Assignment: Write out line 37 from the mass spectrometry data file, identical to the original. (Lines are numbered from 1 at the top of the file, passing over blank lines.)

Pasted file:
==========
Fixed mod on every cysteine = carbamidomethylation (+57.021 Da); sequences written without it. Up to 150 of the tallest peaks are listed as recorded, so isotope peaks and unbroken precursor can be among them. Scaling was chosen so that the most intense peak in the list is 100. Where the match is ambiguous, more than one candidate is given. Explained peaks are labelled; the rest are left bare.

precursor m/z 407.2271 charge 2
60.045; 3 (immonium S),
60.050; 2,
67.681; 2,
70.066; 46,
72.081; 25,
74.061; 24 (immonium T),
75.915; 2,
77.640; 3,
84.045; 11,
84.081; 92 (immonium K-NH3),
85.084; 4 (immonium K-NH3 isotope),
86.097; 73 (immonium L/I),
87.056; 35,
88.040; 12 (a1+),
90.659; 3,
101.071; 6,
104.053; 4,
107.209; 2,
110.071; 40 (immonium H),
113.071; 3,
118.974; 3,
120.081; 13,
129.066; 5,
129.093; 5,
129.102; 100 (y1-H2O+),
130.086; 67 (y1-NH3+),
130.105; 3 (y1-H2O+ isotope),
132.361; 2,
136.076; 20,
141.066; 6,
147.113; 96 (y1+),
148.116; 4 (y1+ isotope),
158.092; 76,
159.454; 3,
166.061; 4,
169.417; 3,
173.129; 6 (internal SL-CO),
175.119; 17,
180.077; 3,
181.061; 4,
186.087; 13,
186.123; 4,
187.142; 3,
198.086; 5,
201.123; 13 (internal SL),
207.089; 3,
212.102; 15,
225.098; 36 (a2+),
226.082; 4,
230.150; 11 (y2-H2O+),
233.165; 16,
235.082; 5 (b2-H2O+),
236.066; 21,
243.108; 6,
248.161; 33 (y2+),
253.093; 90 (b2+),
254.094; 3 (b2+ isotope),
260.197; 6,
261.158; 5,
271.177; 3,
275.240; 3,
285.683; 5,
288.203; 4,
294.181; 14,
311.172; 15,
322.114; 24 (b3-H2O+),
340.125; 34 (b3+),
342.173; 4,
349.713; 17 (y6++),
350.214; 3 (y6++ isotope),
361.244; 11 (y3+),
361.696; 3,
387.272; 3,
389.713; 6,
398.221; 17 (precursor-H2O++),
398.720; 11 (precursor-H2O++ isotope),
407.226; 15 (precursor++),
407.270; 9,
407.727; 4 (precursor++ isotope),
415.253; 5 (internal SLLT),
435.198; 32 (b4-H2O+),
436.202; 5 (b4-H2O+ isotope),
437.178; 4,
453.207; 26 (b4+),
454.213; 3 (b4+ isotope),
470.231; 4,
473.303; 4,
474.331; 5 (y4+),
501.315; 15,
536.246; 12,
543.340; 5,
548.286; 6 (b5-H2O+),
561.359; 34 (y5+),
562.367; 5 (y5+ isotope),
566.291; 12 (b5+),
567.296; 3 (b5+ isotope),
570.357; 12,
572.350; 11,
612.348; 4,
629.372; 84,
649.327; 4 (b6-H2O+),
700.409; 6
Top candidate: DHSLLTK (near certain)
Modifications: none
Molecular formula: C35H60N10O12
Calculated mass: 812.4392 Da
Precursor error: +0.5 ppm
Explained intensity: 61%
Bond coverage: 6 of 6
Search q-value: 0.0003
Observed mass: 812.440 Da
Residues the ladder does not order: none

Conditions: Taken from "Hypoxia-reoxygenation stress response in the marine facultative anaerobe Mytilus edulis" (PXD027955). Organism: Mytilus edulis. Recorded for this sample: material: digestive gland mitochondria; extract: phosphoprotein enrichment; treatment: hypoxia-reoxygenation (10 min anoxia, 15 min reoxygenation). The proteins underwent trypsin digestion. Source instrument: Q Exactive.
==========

166.061; 4,